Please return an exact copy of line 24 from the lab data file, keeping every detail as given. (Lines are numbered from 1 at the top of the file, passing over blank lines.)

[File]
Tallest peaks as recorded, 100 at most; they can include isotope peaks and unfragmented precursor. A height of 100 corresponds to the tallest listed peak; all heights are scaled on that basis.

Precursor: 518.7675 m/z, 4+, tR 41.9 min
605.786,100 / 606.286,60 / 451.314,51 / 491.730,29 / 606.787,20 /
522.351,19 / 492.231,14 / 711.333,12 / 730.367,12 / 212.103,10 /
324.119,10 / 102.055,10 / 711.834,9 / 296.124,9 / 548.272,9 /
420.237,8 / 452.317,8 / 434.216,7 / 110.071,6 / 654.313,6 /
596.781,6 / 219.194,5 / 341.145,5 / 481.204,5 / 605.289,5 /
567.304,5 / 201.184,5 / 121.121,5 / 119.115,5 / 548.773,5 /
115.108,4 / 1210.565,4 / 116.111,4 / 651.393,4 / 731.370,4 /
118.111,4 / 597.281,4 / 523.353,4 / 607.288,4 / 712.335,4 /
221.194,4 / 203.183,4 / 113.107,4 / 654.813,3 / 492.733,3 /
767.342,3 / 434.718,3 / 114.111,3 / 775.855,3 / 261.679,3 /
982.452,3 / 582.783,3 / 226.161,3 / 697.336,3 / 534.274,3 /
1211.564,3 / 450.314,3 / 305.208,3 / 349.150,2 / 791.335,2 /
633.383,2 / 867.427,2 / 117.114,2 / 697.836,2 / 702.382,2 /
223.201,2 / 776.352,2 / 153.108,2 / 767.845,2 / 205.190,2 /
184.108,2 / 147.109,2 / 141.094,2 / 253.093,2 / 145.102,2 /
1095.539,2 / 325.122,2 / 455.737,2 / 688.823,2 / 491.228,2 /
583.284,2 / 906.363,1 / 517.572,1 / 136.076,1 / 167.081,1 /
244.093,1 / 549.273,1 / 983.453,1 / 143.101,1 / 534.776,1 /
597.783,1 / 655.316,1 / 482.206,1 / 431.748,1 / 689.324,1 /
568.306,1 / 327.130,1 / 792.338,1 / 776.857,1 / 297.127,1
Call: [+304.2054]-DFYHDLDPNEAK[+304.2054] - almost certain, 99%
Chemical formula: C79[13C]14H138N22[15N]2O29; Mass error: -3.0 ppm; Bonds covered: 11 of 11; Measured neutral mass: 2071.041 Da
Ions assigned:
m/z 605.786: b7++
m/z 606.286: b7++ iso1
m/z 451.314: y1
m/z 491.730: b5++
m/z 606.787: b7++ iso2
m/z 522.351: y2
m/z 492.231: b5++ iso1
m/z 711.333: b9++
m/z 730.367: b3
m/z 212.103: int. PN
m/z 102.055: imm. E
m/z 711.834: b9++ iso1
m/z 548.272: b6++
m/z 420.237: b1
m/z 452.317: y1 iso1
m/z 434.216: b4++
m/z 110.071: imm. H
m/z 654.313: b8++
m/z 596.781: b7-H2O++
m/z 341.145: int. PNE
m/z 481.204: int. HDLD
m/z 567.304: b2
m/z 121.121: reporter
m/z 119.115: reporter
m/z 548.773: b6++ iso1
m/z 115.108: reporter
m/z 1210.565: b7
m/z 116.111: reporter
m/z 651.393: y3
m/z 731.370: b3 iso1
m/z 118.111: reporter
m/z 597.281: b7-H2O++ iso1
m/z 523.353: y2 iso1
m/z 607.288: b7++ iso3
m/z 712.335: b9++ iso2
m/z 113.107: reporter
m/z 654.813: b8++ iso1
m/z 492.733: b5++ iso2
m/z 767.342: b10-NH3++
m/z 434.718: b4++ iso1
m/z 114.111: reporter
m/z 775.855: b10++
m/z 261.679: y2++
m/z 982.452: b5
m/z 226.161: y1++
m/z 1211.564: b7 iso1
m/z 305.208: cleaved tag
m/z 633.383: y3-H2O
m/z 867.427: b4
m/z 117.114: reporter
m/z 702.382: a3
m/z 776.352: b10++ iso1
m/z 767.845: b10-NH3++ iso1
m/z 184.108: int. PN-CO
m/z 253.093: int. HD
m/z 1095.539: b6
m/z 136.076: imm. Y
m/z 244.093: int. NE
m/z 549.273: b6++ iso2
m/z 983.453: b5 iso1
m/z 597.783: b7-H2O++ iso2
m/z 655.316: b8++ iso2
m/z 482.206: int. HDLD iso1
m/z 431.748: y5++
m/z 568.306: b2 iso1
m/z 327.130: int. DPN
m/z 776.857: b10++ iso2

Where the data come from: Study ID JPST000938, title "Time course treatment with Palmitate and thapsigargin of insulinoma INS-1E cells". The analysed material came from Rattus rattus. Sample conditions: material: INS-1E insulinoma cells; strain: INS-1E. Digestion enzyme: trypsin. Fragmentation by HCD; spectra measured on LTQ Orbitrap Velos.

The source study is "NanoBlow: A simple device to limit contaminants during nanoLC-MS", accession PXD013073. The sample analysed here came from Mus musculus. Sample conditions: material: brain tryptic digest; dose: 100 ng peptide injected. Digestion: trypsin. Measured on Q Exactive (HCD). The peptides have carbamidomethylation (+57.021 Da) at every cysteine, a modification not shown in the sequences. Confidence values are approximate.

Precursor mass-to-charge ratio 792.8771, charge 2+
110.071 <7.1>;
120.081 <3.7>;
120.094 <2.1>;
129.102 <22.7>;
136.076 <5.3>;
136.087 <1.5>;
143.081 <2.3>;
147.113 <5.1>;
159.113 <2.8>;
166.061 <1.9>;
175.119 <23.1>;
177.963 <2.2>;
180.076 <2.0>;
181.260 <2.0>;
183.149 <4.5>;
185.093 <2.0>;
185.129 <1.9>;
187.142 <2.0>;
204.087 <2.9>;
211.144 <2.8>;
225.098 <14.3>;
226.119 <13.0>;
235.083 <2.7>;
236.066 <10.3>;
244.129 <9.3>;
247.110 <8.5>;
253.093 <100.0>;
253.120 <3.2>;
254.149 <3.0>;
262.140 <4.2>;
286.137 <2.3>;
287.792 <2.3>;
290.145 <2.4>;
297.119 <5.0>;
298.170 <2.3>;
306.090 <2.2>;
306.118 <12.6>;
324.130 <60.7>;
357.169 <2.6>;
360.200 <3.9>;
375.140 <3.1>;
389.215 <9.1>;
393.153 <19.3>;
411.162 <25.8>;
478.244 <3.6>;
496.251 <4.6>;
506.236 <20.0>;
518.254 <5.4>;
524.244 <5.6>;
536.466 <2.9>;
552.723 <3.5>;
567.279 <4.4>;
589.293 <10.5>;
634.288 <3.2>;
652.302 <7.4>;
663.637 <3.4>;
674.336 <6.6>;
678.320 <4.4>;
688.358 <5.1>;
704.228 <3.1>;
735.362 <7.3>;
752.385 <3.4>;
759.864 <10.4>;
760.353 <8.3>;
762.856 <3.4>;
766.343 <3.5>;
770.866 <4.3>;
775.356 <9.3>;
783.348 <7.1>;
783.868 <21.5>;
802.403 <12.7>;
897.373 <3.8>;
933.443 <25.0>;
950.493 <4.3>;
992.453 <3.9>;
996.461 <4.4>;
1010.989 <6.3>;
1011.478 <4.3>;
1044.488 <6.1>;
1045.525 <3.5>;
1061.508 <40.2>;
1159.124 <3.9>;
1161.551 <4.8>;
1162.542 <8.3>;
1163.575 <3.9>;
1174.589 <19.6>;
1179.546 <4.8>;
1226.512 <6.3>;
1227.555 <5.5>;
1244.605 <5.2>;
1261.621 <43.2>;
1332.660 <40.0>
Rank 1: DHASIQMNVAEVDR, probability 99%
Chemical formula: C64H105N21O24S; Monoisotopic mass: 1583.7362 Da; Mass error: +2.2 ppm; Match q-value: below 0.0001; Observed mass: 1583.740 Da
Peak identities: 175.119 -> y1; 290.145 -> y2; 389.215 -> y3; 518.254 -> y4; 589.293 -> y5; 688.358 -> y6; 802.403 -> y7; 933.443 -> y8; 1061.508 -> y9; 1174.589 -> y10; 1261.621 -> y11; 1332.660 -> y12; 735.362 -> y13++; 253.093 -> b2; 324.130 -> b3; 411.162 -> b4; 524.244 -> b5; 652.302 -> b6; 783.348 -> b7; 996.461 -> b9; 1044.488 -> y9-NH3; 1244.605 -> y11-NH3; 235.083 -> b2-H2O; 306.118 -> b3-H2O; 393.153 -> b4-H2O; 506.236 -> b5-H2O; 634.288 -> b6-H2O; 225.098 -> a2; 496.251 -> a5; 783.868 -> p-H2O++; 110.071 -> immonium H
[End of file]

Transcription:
Chemical formula: C79[13C]14H138N22[15N]2O29; Mass error: -3.0 ppm; Bonds covered: 11 of 11; Measured neutral mass: 2071.041 Da